Data Acquisition

Electronic Noses Detect Chemical Warfare Gases

Researchers at the Polytechnic University of Valencia have developed a prototype electronic "nose" for the detection of chemical warfare gases, mainly nerve gas, such as Sarin, Soman, and Tabun.

Posted in: Electronics & Computers, Electronics, Sensors, Detectors, Data Acquisition, Defense, News

Read More >>

Army to Get New IED Detector Technology

Detecting improvised explosive devices in Afghanistan requires constant, intensive monitoring using rugged equipment. When Sandia researchers first demonstrated a modified miniature synthetic aperture radar (MiniSAR) system to do just that, some experts didn't believe it. But those early doubts are long gone. Sandia's Copperhead — a highly modified MiniSAR system mounted on unmanned aerial vehicles (UAVs) — has been uncovering IEDs in Afghanistan and Iraq since 2009. Now, according to senior manager Jim Hudgens, Sandia is transferring the technology to the U.S. Army to support combat military personnel.

Posted in: Electronics & Computers, Imaging, Sensors, Detectors, RF & Microwave Electronics, Antennas, Data Acquisition, Defense, News

Read More >>

Hurricane-Tracking Unmanned Systems Win NASA Challenge

NASA has selected three winning designs solicited to address the technological limitations of the uncrewed aerial systems (UAS) currently used to track and collect data on hurricanes. Engineering teams at Virginia Polytechnic Institute and State University, Purdue University, and the University of Virginia were named first- through third-place winners, respectively, of the agency's 2013-2014 University Aeronautics Engineering Design Challenge.

Posted in: Alternative Fuels, Environmental Monitoring, Test & Measurement, Measuring Instruments, Monitoring, Aerospace, Aviation, Machinery & Automation, Robotics, Data Acquisition, News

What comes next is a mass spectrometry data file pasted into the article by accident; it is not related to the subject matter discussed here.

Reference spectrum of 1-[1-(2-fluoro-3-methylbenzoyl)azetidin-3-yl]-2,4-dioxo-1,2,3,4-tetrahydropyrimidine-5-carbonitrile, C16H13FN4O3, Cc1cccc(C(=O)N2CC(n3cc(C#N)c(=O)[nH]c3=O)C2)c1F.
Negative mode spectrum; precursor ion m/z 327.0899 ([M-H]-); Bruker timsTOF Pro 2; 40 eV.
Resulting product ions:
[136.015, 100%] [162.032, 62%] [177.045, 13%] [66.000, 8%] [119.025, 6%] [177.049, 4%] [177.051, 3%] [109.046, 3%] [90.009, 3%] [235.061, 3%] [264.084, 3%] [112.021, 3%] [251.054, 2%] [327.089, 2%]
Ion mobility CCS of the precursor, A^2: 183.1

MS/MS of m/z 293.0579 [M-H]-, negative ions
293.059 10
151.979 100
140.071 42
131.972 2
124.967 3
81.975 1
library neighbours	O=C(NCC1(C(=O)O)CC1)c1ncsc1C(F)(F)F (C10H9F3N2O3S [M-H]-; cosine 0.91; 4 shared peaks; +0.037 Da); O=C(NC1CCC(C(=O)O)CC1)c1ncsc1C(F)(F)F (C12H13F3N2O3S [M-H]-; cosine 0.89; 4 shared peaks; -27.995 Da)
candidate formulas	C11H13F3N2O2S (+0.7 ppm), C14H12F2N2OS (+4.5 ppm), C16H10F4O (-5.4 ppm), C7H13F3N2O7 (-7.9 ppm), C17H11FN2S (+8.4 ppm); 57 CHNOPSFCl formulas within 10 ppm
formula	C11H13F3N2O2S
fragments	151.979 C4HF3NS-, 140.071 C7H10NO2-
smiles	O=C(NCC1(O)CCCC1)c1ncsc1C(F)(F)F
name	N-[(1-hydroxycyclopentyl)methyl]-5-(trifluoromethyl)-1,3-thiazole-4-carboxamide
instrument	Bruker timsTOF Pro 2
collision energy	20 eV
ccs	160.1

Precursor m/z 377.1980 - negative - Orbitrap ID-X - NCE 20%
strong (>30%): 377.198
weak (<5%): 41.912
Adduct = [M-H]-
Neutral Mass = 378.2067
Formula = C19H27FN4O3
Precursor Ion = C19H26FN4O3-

Read More >>

Heat-Sensing Camera Reveals Map of Mars Surface

A heat-sensing camera designed at Arizona State University has provided data to create the most detailed global map yet made of Martian surface properties.The map uses data from the Thermal Emission Imaging System (THEMIS), a nine-band visual and infrared camera on NASA’s Mars Odyssey orbiter. A version of the map optimized for scientific researchers is available at the U.S. Geological Survey (USGS)."We used more than 20,000 THEMIS nighttime temperature images to generate the highest resolution surface property map of Mars ever created," says the Geological Survey's Robin Fergason, who earned her doctorate at ASU in 2006. "Now these data are freely available to researchers and the public alike." SourceAlso: Read a Q&A with a Mars Science Laboratory (MSL) engineer.  

Posted in: Cameras, Imaging, Aerospace, Data Acquisition, News

Read More >>

NASA’s High-Flying Laser Altimeter Measures Summer Sea Ice

When NASA launches the Ice, Cloud and land Elevation Satellite-2, or ICESat-2, in 2017, it will measure Earth’s elevation by sending out pulses of green laser light and timing how long it takes individual photons to bounce off Earth’s surface and return. The number and patterns of photons that come back depend on the type of ice they bounce off – whether it’s smooth or rough, watery or snow-covered.To get a preview of what summertime will look like to ICESat-2, NASA scientists, engineers, and pilots have traveled to Fairbanks, Alaska, to fly an airborne test bed instrument called the Multiple Altimeter Beam Experimental Lidar, or MABEL. MABEL collects data in the same way that ICESat-2’s instrument will – with lasers and photon-detectors. The data from the Alaskan campaign will allow researchers to develop computer programs, or algorithms, to analyze the information from ICESat-2.“We need to give scientists data to enable them to develop algorithms that work during summer,” said Thorsten Markus, ICESat-2’s project scientist at NASA’s Goddard Space Flight Center in Greenbelt, Maryland. “All the algorithms need to be tested and in place by the time of launch. And one thing that was missing was ICESat-2-like data on the summer conditions.”Between July 12 and August 1, MABEL will fly aboard NASA’s high-altitude ER-2 aircraft as the Arctic sea ice and glaciers are melting. In its half-dozen flights, the instrument will take measurements of the sea ice and Alaska’s southern glaciers, as well as forests, lakes, open ocean, the atmosphere and more, sending data back to researchers on the ground.SourceAlso: Learn about the Debris & ICE Mapping Analysis Tool (DIMAT).

Posted in: Electronics & Computers, Photonics, Lasers & Laser Systems, Environmental Monitoring, Green Design & Manufacturing, Test & Measurement, Measuring Instruments, Aerospace, Aviation, RF & Microwave Electronics, Data Acquisition, News

Read More >>